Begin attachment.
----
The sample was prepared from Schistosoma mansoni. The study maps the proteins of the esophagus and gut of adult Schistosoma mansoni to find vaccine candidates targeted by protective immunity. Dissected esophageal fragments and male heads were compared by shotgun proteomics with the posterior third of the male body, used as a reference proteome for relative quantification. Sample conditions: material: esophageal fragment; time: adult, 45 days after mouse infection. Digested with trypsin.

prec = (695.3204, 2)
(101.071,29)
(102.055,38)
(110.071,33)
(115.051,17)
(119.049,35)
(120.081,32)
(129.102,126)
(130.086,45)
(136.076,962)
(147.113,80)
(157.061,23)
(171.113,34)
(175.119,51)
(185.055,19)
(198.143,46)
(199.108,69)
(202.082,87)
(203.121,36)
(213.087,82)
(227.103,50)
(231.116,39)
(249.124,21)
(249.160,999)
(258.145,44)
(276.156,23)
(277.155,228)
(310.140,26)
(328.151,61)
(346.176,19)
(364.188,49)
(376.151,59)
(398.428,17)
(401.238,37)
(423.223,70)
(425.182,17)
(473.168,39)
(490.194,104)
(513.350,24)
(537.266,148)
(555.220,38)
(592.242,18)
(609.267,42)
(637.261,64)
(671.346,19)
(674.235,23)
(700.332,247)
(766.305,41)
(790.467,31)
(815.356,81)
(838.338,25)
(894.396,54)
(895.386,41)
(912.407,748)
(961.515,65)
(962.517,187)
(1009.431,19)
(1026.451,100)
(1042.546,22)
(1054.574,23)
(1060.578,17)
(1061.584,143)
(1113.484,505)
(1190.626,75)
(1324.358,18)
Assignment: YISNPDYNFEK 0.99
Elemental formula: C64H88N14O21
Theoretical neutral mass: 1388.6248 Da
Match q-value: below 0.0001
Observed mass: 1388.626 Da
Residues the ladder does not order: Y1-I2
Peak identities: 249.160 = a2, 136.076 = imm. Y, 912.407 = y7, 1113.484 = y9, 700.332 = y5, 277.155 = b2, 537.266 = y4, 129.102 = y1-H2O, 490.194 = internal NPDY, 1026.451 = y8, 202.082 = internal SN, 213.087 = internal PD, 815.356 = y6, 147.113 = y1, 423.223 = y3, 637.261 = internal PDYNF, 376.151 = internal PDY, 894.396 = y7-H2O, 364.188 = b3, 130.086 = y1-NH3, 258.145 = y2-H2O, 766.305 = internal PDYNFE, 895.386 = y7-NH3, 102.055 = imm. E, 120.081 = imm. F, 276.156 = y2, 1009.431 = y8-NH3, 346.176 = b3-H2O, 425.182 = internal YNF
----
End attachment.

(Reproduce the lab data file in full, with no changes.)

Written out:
The sample was prepared from Schistosoma mansoni. The study maps the proteins of the esophagus and gut of adult Schistosoma mansoni to find vaccine candidates targeted by protective immunity. Dissected esophageal fragments and male heads were compared by shotgun proteomics with the posterior third of the male body, used as a reference proteome for relative quantification. Sample conditions: material: esophageal fragment; time: adult, 45 days after mouse infection. Digested with trypsin.

prec = (695.3204, 2)
(101.071,29)
(102.055,38)
(110.071,33)
(115.051,17)
(119.049,35)
(120.081,32)
(129.102,126)
(130.086,45)
(136.076,962)
(147.113,80)
(157.061,23)
(171.113,34)
(175.119,51)
(185.055,19)
(198.143,46)
(199.108,69)
(202.082,87)
(203.121,36)
(213.087,82)
(227.103,50)
(231.116,39)
(249.124,21)
(249.160,999)
(258.145,44)
(276.156,23)
(277.155,228)
(310.140,26)
(328.151,61)
(346.176,19)
(364.188,49)
(376.151,59)
(398.428,17)
(401.238,37)
(423.223,70)
(425.182,17)
(473.168,39)
(490.194,104)
(513.350,24)
(537.266,148)
(555.220,38)
(592.242,18)
(609.267,42)
(637.261,64)
(671.346,19)
(674.235,23)
(700.332,247)
(766.305,41)
(790.467,31)
(815.356,81)
(838.338,25)
(894.396,54)
(895.386,41)
(912.407,748)
(961.515,65)
(962.517,187)
(1009.431,19)
(1026.451,100)
(1042.546,22)
(1054.574,23)
(1060.578,17)
(1061.584,143)
(1113.484,505)
(1190.626,75)
(1324.358,18)
Assignment: YISNPDYNFEK 0.99
Elemental formula: C64H88N14O21
Theoretical neutral mass: 1388.6248 Da
Match q-value: below 0.0001
Observed mass: 1388.626 Da
Residues the ladder does not order: Y1-I2
Peak identities: 249.160 = a2, 136.076 = imm. Y, 912.407 = y7, 1113.484 = y9, 700.332 = y5, 277.155 = b2, 537.266 = y4, 129.102 = y1-H2O, 490.194 = internal NPDY, 1026.451 = y8, 202.082 = internal SN, 213.087 = internal PD, 815.356 = y6, 147.113 = y1, 423.223 = y3, 637.261 = internal PDYNF, 376.151 = internal PDY, 894.396 = y7-H2O, 364.188 = b3, 130.086 = y1-NH3, 258.145 = y2-H2O, 766.305 = internal PDYNFE, 895.386 = y7-NH3, 102.055 = imm. E, 120.081 = imm. F, 276.156 = y2, 1009.431 = y8-NH3, 346.176 = b3-H2O, 425.182 = internal YNF